Although pre-owned sales still dominate the boating market, consumers are beginning to test the waters and buy new models again as the winter boat show season began on Wednesday.
The Progressive New York Boat Show, which runs until Sunday, kicks off a series of nationwide shows that will exhibit the latest that dealers have to offer and provide a gauge of how strong boat sales will be in 2012.
Historically, dealers generate between 40 percent and 60 percent of their annual sales during these shows, either from purchases at the events or through leads acquired during the shows, said Thom Dammrich, president of the National Marine Manufacturers Association, which produces the shows.
“After about five years of declining boat sales, new boat sales began to rise again in August,” Dammrich said about recreational boating, a $30-billion industry in 2010.
He projected that new boat sales would rise by 5 percent in 2011 even though growth for the entire industry is forecasted to be slow through 2015.
Trends in Boating
The recent rise in new boat sales follows a shift of buyer preferences toward pre-owned boats during the recession . New boat salesfell about 55 percent during this time while pre-owned sales dropped only about 7 percent. In 2010, pre-owned boats accounted for roughly 87 percent of sales.
Phil and Pat Giles are examples of this trend. The Sparta, N.J., couple bought a 2005 Sea Ray boat in September after attending a few shows to get a better idea of what they wanted.
This year, the couple came to check out the latest boating gadgets and attend the free educational seminars.
“We’re not looking at boats — we already have a boat,” Phil Giles said. “We’re just looking at the different things you can get to accessorize a boat.”
In addition to higher sales of pre-owned models, boat size also matters to consumers. Smaller day boats have fared better than the larger, more expensive weekend boats, said Matthew Barbara, MarineMax’s regional president for the New York City area.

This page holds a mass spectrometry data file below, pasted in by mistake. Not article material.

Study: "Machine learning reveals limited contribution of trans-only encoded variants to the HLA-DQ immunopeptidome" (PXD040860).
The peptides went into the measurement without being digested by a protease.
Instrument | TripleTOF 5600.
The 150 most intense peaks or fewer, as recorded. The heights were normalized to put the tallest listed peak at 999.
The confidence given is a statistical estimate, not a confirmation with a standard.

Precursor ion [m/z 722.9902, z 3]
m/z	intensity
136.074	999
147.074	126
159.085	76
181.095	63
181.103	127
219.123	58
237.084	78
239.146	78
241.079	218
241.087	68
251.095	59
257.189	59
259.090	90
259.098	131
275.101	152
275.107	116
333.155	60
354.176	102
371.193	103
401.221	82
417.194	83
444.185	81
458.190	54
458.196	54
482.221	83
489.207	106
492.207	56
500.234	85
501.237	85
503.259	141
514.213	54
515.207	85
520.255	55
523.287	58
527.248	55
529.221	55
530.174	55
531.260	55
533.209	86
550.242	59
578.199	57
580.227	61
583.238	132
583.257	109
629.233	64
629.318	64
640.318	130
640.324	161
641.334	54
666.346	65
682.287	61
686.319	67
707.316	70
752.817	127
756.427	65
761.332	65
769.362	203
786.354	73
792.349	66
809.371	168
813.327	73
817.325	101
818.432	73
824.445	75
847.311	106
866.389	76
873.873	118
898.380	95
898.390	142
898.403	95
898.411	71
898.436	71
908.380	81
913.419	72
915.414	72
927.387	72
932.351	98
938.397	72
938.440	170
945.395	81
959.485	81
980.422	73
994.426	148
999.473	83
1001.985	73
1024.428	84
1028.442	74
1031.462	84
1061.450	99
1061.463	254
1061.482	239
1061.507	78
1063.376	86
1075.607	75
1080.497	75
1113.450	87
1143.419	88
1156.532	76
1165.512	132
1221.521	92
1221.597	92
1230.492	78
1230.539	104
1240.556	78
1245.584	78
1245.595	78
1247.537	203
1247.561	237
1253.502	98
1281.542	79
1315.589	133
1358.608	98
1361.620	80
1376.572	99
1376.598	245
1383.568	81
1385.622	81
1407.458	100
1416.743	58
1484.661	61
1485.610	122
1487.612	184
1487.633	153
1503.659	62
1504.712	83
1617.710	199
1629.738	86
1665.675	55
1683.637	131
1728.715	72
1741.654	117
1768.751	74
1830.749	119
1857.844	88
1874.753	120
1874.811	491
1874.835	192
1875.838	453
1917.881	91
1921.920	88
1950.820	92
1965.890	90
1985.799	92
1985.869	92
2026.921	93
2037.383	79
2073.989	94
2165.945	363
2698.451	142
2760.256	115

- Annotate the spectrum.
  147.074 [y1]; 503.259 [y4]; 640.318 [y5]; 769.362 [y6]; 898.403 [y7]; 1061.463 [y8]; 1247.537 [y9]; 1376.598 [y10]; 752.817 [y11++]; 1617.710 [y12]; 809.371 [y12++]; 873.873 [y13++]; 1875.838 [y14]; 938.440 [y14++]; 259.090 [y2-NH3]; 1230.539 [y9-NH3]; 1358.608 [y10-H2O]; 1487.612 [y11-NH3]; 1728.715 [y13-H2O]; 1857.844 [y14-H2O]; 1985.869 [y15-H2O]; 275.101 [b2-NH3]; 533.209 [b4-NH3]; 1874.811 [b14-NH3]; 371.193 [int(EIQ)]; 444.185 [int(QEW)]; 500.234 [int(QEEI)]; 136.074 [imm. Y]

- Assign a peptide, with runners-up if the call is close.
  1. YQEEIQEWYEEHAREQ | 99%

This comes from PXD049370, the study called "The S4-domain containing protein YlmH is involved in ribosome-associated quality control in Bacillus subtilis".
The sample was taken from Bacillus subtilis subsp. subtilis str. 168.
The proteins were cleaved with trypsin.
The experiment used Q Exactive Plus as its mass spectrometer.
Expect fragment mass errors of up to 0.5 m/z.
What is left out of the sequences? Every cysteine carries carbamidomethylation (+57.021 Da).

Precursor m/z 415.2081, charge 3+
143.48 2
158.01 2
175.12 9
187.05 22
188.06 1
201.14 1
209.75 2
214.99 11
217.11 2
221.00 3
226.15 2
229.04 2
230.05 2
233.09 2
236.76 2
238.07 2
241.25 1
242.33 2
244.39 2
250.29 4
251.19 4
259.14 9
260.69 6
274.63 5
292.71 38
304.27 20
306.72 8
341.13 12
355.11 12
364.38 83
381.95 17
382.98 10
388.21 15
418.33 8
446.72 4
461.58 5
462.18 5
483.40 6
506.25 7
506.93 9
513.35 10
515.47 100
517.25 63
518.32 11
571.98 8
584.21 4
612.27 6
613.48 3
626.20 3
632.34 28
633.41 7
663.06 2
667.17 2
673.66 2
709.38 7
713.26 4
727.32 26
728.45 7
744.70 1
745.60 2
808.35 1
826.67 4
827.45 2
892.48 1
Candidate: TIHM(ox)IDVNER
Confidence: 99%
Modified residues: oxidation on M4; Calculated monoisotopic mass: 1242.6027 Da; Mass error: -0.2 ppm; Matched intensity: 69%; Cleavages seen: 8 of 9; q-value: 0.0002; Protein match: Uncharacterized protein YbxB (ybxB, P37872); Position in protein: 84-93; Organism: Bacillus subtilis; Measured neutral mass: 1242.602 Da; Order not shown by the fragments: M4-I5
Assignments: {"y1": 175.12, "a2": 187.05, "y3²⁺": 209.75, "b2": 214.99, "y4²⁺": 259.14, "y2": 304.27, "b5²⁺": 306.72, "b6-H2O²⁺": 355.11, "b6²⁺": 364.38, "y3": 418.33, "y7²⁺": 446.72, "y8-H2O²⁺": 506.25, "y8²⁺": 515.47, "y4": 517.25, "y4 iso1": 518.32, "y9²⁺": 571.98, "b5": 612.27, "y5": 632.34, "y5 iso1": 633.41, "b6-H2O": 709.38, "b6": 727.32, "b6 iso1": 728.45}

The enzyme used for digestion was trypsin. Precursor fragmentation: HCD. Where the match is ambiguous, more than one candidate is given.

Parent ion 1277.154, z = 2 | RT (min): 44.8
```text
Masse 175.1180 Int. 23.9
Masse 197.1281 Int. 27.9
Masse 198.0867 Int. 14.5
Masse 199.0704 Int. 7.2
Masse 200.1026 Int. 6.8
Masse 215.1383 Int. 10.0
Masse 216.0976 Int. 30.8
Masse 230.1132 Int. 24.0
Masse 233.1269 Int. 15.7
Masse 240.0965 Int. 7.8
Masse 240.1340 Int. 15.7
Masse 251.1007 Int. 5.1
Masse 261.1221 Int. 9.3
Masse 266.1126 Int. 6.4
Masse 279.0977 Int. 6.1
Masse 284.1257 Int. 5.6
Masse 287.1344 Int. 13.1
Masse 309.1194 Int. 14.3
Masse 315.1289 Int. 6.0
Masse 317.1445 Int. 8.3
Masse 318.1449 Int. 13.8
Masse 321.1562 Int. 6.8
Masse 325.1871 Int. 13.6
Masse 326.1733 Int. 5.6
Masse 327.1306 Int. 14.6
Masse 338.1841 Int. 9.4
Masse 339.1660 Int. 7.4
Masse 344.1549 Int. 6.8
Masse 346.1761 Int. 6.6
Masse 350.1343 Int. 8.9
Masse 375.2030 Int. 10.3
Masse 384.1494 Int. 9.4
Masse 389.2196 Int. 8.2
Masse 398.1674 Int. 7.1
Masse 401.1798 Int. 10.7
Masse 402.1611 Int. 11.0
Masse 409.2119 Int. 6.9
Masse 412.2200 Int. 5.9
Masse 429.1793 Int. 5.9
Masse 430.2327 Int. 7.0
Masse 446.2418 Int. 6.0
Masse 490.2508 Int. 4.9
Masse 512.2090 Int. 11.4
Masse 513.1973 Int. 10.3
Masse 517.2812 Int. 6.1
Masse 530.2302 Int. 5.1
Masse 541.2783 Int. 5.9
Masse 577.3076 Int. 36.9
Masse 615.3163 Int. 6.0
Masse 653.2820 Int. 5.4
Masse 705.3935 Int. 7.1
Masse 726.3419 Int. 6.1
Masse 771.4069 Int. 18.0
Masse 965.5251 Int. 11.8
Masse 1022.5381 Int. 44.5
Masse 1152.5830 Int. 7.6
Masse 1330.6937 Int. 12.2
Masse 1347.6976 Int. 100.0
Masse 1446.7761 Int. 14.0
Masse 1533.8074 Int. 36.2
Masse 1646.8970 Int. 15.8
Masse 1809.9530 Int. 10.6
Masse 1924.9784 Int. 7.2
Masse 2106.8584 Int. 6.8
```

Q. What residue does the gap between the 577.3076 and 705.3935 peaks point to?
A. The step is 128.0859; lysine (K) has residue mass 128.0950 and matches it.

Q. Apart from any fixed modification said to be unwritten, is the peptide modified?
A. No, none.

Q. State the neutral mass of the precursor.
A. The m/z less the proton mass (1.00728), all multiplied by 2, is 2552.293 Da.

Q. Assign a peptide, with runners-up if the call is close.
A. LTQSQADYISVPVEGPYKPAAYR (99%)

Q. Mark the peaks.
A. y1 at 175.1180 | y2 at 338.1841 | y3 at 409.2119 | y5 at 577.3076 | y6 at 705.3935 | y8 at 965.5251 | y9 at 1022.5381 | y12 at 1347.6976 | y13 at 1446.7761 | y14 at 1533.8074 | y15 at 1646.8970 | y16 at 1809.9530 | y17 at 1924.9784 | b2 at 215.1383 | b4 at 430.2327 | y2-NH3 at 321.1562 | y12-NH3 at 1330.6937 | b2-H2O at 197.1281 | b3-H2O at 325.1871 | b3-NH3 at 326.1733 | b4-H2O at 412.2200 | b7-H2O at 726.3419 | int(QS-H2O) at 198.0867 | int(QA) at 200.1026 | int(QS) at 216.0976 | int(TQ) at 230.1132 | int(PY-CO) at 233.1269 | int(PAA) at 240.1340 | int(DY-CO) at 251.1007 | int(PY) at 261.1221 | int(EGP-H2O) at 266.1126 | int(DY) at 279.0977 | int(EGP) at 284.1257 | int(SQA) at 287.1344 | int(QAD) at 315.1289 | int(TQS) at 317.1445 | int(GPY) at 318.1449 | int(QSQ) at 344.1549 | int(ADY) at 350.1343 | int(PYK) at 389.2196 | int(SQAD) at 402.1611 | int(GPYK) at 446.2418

“All of the prices have gone up so the day boats are just what’s affordable right now,” Barbara said.
Day boats are smaller and often have center consoles while weekend boats are usually equipped with sleeping cabins and kitchens. Manufacturers have been adding more amenities to boats, which has caused the prices to rise, Barbara said.
“We’re still waiting for a pick-up in sales of larger boats,” Dammrich said. “Those sales of large boats tend to be on the weak side. Whenever the industry comes back, what comes back first is the lower-priced, the pontoon boats.”
One such visitor to the boat show, Bob Morriss, of East Meadow, N.Y., said he is in the market for a boat in the 22-foot to 25-foot range that requires less maintenance than the 28-foot Rinker boat that he sold after his children became older.
“Before, the boat we had — it was fully carpeted,” he said. “It had a cabin. We want to be able to just wash it down and get out of there.”
Morriss added that he was "just looking" and would probably not be among that day's buyers, who get spin a prize wheel for an item, such as a free tank of gas or a 13-foot Boston Whaler, after making a purchase.
Economy’s Impact on Boating
“When there was a big economic downturn, it probably affected the casual boater the most — the person with the smaller boat,” said Geoff Eisenberg, CEO of the boating retail chain West Marine . “The water-ski folks, the wakeboard folks — they probably got hit the most.”
Manufacturers and dealers have adapted their business models to current conditions. Manufacturers now place more emphasis on building boats only when dealers order them. Dealers are also stocking less inventory and watching their fixed costs closely, Barbara said.
West Marine has adjusted its strategy to focus on running fewer large stores with an extensive assortment of items rather than supporting more smaller stores with a more limited selection, Eisenberg said.
Although boating remains in a slow-growth mode, Eisenberg said his company has been doing well due to its installed base of consumers who already own boats and still want to buy products to maintain and accessorize them.
“If no new boats get bought, they still maintain their boats,” he said. “It’s kind of like housing demand. If houses aren’t built, people still work on the house that they have. It’s kind of like that for boaters.”
Even though some boaters may be feeling an economic pinch, they will still be buying, said Ben Pulvidente, owner of Amity Harbor Marine, an exhibitor at the show.
“You’ve got to understand,” Pulvidente said. “People need to do boating. It’s therapy. Otherwise, they’d have to pay their shrink.”
Questions? Comments? Email us at email@example.com. Follow Katie Little on Twitter .